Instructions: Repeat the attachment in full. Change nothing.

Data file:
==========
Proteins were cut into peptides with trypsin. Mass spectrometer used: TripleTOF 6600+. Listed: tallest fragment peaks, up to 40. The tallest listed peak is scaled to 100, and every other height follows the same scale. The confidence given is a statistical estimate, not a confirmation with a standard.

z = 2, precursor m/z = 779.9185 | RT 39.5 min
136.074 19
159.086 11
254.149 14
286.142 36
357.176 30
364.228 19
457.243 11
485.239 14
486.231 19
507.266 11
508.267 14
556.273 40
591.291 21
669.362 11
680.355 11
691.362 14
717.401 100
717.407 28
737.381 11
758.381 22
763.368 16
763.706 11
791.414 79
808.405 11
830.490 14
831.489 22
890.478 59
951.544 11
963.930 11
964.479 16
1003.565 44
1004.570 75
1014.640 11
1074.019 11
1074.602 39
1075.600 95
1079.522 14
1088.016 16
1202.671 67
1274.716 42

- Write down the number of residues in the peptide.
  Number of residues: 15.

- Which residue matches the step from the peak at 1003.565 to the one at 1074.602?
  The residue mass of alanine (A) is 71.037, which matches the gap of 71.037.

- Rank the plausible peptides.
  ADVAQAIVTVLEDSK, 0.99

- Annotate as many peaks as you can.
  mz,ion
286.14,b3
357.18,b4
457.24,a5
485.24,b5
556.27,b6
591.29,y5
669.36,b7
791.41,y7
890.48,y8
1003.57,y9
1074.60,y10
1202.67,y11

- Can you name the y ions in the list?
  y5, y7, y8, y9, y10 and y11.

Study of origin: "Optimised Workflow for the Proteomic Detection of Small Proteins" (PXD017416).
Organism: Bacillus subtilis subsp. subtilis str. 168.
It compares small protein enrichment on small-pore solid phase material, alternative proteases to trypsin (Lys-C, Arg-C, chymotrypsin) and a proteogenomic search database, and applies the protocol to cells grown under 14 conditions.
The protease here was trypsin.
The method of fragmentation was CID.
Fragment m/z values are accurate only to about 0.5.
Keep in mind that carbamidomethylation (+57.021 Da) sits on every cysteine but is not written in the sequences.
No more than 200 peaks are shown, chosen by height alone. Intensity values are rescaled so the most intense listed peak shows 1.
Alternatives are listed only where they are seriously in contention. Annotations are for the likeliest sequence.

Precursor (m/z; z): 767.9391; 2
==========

Proteins were cut into peptides with trypsin. Mass spectrometer used: TripleTOF 6600+. Listed: tallest fragment peaks, up to 40. The tallest listed peak is scaled to 100, and every other height follows the same scale. The confidence given is a statistical estimate, not a confirmation with a standard.

z = 2, precursor m/z = 779.9185 | RT 39.5 min
136.074 19
159.086 11
254.149 14
286.142 36
357.176 30
364.228 19
457.243 11
485.239 14
486.231 19
507.266 11
508.267 14
556.273 40
591.291 21
669.362 11
680.355 11
691.362 14
717.401 100
717.407 28
737.381 11
758.381 22
763.368 16
763.706 11
791.414 79
808.405 11
830.490 14
831.489 22
890.478 59
951.544 11
963.930 11
964.479 16
1003.565 44
1004.570 75
1014.640 11
1074.019 11
1074.602 39
1075.600 95
1079.522 14
1088.016 16
1202.671 67
1274.716 42

- Write down the number of residues in the peptide.
  Number of residues: 15.

- Which residue matches the step from the peak at 1003.565 to the one at 1074.602?
  The residue mass of alanine (A) is 71.037, which matches the gap of 71.037.

- Rank the plausible peptides.
  ADVAQAIVTVLEDSK, 0.99

- Annotate as many peaks as you can.
  mz,ion
286.14,b3
357.18,b4
457.24,a5
485.24,b5
556.27,b6
591.29,y5
669.36,b7
791.41,y7
890.48,y8
1003.57,y9
1074.60,y10
1202.67,y11

- Can you name the y ions in the list?
  y5, y7, y8, y9, y10 and y11.

Study of origin: "Optimised Workflow for the Proteomic Detection of Small Proteins" (PXD017416).
Organism: Bacillus subtilis subsp. subtilis str. 168.
It compares small protein enrichment on small-pore solid phase material, alternative proteases to trypsin (Lys-C, Arg-C, chymotrypsin) and a proteogenomic search database, and applies the protocol to cells grown under 14 conditions.
The protease here was trypsin.
The method of fragmentation was CID.
Fragment m/z values are accurate only to about 0.5.
Keep in mind that carbamidomethylation (+57.021 Da) sits on every cysteine but is not written in the sequences.
No more than 200 peaks are shown, chosen by height alone. Intensity values are rescaled so the most intense listed peak shows 1.
Alternatives are listed only where they are seriously in contention. Annotations are for the likeliest sequence.

Precursor (m/z; z): 767.9391; 2